A sixth factor could be presented by disaggregation of a portfolio. The issue of “royalty
stacking” occurs when multiple claims for royalties are “stacked together,” which can lead to higher costs that increase the price charged to consumers or that drive rivals out of the market.
This list is not exclusive, and other plus factors could be identified. The point is that the unique factors presented by PAEs should raise the antenna of the agencies in considering acquisitions under Section 7. The existence of plus factors could push the case over the threshold of antitrust challenge.
5. Monitor collusive activity
Although Clayton Act Section 7 will be the most natural setting to analyze the antitrust effects
of PAE activity, Sherman Act Section 1 also might be applicable in certain settings involving collusion. One example discussed in the literature involves alleged monthly calls between RPX and Acacia in which “Acacia describes the producers they are in the process of targeting and the patents they will assert against the producers.” In return, Acacia “names a price for the patents in question” and “RPX purchases the patents if it wishes.” Such conduct implicates collusive activity that should be explored under Section 1.
Another type of interaction that could conceivably implicate Section 1 involves collusive relationships
between operating companies and PAEs discussed above. For example, if Nokia and Microsoft pooled their patents and enlisted Mosaid to use the patents to sue competitors, that could present a concern of raising rivals’ costs or removing a rival from the market. In any of these cases, conduct could be analogized to that considered in United States v. Singer Manufacturing Co., in which the Supreme Court struck down an arrangement in which three companies pursued a “common purpose” to
suppress competition “through the use of [a] patent.”
6. Consider the use of FTC Section 5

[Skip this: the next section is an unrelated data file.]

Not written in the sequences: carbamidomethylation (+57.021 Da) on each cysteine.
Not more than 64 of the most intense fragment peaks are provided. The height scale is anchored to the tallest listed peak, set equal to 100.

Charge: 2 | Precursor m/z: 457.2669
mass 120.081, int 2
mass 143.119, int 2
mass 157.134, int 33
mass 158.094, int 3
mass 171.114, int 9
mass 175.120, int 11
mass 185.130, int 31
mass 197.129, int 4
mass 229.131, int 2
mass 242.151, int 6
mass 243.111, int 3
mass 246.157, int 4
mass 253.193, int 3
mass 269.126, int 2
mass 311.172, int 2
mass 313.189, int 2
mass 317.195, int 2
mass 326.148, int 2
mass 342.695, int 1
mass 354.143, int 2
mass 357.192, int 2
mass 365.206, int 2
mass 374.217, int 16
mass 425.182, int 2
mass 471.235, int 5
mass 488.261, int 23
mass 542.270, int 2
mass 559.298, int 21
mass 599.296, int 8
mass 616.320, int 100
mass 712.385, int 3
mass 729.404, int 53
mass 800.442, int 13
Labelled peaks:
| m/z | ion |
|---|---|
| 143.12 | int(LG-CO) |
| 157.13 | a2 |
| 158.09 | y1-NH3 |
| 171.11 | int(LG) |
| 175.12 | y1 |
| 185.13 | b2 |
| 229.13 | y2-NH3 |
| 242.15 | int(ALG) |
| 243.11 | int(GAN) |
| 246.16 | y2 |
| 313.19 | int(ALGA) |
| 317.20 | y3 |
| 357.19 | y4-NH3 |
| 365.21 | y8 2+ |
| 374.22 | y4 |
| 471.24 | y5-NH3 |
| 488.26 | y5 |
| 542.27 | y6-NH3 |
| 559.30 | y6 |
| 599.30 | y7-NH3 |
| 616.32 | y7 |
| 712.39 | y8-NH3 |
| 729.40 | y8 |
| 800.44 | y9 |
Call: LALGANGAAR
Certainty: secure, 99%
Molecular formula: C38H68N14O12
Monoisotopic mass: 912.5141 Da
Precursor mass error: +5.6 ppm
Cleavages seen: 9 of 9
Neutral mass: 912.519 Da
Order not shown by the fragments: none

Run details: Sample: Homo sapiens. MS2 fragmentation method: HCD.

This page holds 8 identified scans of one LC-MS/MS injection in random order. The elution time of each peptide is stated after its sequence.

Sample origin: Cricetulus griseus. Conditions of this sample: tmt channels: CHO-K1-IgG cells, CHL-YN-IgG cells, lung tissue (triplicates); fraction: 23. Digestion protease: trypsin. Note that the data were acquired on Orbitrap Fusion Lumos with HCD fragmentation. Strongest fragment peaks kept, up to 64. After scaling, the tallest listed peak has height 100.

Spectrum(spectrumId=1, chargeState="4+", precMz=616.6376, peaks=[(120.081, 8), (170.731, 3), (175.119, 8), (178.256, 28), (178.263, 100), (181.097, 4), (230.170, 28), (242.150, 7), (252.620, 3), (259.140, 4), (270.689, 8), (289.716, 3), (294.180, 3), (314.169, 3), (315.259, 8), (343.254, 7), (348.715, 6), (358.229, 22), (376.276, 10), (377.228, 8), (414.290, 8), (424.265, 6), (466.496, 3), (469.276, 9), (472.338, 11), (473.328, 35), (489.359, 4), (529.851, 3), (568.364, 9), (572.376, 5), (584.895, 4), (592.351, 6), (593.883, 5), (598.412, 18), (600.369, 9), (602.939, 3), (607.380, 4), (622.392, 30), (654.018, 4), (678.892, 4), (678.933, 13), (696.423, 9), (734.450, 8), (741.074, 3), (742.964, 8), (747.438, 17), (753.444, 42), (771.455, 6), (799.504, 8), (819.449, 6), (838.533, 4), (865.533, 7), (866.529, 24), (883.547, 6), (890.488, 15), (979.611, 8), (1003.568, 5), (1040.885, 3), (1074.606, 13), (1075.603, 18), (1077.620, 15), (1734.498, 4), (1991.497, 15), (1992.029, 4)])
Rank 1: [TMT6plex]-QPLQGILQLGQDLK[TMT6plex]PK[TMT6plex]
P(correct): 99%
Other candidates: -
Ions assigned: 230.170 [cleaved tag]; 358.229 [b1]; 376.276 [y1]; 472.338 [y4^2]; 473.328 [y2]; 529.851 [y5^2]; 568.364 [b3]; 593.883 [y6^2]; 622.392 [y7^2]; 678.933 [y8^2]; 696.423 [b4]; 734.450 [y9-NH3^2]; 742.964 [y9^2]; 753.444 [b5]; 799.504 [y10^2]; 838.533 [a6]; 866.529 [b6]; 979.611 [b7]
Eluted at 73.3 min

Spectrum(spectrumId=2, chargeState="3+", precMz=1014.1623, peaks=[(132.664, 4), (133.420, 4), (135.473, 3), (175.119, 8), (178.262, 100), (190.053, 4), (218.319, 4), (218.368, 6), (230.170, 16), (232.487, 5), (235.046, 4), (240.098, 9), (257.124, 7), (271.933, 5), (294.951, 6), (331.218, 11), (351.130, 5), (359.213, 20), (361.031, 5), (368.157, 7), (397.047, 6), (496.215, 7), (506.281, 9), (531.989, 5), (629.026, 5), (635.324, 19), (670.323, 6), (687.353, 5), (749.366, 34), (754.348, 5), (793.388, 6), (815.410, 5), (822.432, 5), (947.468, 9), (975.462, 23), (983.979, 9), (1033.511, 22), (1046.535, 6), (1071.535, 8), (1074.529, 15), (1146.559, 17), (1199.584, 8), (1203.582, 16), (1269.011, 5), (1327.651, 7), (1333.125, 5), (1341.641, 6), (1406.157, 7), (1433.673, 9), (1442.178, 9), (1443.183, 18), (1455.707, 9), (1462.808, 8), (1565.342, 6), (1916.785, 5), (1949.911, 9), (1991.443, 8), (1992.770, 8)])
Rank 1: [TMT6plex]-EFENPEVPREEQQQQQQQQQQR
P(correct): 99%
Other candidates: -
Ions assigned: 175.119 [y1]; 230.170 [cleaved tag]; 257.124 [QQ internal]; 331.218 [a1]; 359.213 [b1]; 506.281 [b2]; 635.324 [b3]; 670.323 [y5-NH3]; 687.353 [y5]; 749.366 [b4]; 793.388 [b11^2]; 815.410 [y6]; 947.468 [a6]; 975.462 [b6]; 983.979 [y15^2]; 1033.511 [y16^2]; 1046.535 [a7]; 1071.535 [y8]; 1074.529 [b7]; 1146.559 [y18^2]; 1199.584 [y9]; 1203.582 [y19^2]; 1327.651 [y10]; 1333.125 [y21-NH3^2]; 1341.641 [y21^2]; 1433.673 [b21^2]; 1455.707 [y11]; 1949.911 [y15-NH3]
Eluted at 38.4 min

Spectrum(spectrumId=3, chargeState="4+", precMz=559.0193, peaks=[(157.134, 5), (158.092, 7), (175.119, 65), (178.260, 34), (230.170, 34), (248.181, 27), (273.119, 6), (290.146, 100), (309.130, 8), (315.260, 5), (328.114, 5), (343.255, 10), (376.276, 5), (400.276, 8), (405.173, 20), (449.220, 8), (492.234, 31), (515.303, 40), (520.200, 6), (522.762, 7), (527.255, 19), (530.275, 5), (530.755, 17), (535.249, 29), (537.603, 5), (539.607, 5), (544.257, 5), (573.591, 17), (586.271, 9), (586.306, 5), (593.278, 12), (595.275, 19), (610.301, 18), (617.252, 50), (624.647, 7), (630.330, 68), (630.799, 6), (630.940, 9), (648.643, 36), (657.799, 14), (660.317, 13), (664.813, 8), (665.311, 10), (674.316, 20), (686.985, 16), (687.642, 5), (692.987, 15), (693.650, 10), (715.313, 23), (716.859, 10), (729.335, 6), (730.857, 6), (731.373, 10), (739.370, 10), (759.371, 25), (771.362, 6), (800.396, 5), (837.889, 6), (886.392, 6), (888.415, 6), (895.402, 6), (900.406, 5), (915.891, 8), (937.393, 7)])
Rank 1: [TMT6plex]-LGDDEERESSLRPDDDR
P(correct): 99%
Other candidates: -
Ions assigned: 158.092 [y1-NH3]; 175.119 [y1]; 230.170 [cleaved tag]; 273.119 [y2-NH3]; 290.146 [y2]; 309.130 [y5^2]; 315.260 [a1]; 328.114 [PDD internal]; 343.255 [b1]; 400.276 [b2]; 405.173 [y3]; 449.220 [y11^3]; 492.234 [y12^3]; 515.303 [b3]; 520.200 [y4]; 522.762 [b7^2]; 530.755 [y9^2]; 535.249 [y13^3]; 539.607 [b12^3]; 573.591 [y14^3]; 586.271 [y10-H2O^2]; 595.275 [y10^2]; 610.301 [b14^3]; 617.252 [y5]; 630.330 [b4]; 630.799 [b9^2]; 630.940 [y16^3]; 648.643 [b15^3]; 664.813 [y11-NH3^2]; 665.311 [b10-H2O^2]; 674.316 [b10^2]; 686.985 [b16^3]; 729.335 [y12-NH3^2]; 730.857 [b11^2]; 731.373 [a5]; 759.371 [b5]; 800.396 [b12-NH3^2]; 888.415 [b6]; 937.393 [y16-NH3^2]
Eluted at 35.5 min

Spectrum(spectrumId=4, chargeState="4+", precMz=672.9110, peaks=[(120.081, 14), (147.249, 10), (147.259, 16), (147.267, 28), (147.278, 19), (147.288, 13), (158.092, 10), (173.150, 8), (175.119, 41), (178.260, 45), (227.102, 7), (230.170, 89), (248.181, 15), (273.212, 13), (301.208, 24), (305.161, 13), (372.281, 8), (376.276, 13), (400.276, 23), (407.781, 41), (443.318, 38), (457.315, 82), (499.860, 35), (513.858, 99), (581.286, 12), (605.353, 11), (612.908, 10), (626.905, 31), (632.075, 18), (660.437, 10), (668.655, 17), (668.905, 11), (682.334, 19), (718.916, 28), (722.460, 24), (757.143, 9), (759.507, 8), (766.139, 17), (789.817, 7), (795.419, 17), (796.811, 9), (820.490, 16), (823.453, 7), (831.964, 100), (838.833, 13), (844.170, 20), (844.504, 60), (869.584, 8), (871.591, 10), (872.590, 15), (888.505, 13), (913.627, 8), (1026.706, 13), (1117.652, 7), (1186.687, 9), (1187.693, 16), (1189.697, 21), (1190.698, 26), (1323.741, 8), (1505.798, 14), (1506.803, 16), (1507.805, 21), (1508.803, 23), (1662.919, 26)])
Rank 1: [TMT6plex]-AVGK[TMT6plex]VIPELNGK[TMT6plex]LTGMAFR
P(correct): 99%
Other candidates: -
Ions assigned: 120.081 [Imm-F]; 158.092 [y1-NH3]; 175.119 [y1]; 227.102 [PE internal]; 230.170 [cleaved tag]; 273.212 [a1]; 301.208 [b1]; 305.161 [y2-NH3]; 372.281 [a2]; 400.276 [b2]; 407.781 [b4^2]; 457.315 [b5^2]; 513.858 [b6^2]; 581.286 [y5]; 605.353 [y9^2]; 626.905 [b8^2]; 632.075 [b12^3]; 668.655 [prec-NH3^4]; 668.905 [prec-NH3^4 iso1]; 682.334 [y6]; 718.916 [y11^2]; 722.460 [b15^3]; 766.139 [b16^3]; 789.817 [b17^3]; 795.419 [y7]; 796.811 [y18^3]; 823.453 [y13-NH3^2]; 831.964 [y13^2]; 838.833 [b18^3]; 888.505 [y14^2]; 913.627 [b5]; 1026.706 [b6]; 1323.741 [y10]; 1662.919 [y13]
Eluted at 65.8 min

PAE behavior also could potentially constitute an unfair method of competition prohibited by FTC Section 5. Section 5 reaches beyond antitrust but needs a justifiable framework based
on well-defined limiting principles. One potential setting involves incipient or “frontier” conduct that has recently developed and that does not fit into well-established antitrust categories. Some commentators underscore the propriety of Section 5 in this setting on account of its
prospective application and the lack of a private damages recovery.
Although the FTC has not yet offered a precise framework for Section 5, one conceivable framework could require the factors of (1) market power, (2) a lack of a non-trivial efficiency (i.e., behavior not
justified by purposes of patent system), (3) causation, and (4) consumer harm. In the PAE setting, (1) market power is possible in technology markets, (2) PAEs’ revenue-driven licensing will often not be connected to product creation, and the behavior (3) seems likely to cause competitive harm and could result in (4) higher prices or reduced innovation for consumers. The “plus” factors discussed above
in the context of heightened ability and incentive to exercise market power are relevant here in exploring the existence of justifications and consumer harm.
PAEs confronting Section 5 prosecution should be given the opportunity to show that the proceeds they collect benefit inventors in non-trivial proportions. But absent such a showing, and given the articulation of limiting principles, the application of Section 5 could be appropriate given the potential unjustified consumer harm in a setting that lacks antitrust precedent.
PAEs present a challenge to antitrust law. But even if the empirical evidence on PAEs across society is not yet fully collected, and even if certain PAEs can justify some of their conduct, that does not
mean that all PAE activity is immune from antitrust scrutiny. For if it was so protected, then the most aggressive and unjustified behavior, undertaken by PAEs with the greatest market power and
largest portfolios, and inflicting the greatest harm on rivals and consumers, would fall through the antitrust cracks. Antitrust enforcement cannot automatically be shunned in a context that presents new and powerful opportunities to inflict anticompetitive harm.